The presumption of idiocy on the road
An argument has been made for the removal of all traffic signs and allowing drivers to take responsibility for their road usage, writes Campbell Spray
THERE should have been more of a fight at the road safety seminar organised by the Irish Motoring Writers Association and Semperit Tyres last Monday.
In one corner there was a passionate advocate of a totally minimalistic attitude to road signs in towns and the concept of shared space where everyone from pedestrians to truck drivers takes responsibility for their own road usage.
Across the ring was an articulate proponent of all the safety systems that Continental can build into cars so, that even at speed, there is technology to rescue you.
Regrettably, the gloves never came off. Perhaps because most people in the room had a greater interest in either selling or driving cars than town planning.
Delegates heard how overloading the motorist with traffic lights and road signs can increase road crashes in urban areas, and that handing more responsibility to the driver can result in a spectacularly positive change in behaviour.
Urban design expert Ben Hamilton-Baillie from Bristol pointed to safety, economic and quality-of-life benefits in better reconciling traffic movements with public spaces in towns and cities. Part of his 'shared space' involves removing traffic lights, road signs, road markings and other regulatory devices from our streetscapes. Drawing on pilot schemes from across Europe, he revealed how road-related injuries fall when drivers are given more freedom to drive at speeds that are appropriate to the environment.
He cited the example of Makkinga in Holland, where a removal of all traffic lights, road signs and markings led to an improvement in both traffic flow and road safety.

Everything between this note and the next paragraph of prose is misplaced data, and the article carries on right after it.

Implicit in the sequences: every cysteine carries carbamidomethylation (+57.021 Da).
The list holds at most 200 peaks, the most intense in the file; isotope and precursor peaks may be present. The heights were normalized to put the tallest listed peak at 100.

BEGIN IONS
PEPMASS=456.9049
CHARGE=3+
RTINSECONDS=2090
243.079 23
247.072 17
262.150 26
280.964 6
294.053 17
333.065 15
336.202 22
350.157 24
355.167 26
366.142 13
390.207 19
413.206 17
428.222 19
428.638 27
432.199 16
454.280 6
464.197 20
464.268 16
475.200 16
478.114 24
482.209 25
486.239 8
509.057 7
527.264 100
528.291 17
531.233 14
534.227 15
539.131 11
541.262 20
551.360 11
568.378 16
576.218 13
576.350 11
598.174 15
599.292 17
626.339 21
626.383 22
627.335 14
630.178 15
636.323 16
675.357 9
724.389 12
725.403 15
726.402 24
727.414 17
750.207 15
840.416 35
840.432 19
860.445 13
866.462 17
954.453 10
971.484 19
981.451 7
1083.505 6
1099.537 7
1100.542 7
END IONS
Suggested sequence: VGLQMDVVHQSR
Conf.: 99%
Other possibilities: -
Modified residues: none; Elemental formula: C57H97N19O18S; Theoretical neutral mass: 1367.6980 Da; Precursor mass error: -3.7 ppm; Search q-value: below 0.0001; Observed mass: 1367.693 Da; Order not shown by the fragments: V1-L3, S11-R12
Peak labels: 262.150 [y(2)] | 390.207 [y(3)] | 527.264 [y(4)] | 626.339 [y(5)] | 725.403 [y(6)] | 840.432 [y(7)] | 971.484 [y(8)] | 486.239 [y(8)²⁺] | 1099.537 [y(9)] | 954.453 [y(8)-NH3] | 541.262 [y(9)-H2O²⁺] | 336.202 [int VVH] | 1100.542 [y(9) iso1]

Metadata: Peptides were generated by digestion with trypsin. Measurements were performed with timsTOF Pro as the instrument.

"Presume the driver is an idiot, and he will act like an idiot," said Hamilton-Baillie. "Remove a lot of the senseless signs and he will know how to act. Take away speed signs and you will witness how uncomfortable drivers are exceeding the speed which establishes itself as the norm."
He spoke of councils in the UK removing centre lines from roads, and seeing a reduction in speed and accidents as a result. He would like to see such developments in Ireland. In addition, pilot schemes which involved turning off traffic lights have been made permanent, as congestion was seen to reduce significantly.
Car technology could render traffic lights redundant in any case, according to James Remfrey, director of technology intelligence at Continental. Telematics technology is enabling the car to communicate with other cars, alleviating the need for such infrastructure. Human error is at the root of 95 per cent of accidents, he explained, highlighting the slowness of drivers in reacting to emergency situations. Some 40 per cent do not brake in a collision, for example. And aging drivers is a growing issue of concern.
The driver assistance systems of Continental and others save 7,000 lives per year by intervening to prevent a driver leaving a lane (typically due to fatigue or distraction), driving into a car in front (Volvo's collision avoidance system), or steering out of control (ESP). Traffic Sign Recognition can read speed signs and warn the driver to reduce speed accordingly, while BlindSpot technology assists drivers when changing lane. Such features, already present in high-end models, will be standard equipment across all cars in the future.
Michael Moroney, chairman of the Irish Motoring Writers' Association, pointed out the relevance of the forum, in particular given the plethora of road signs and speed limits in Ireland. In a 500m stretch approaching Newlands Cross, for example, 23 official signs were in evidence. The event was chaired by RTE's Environment Correspondent, Paul Cunningham.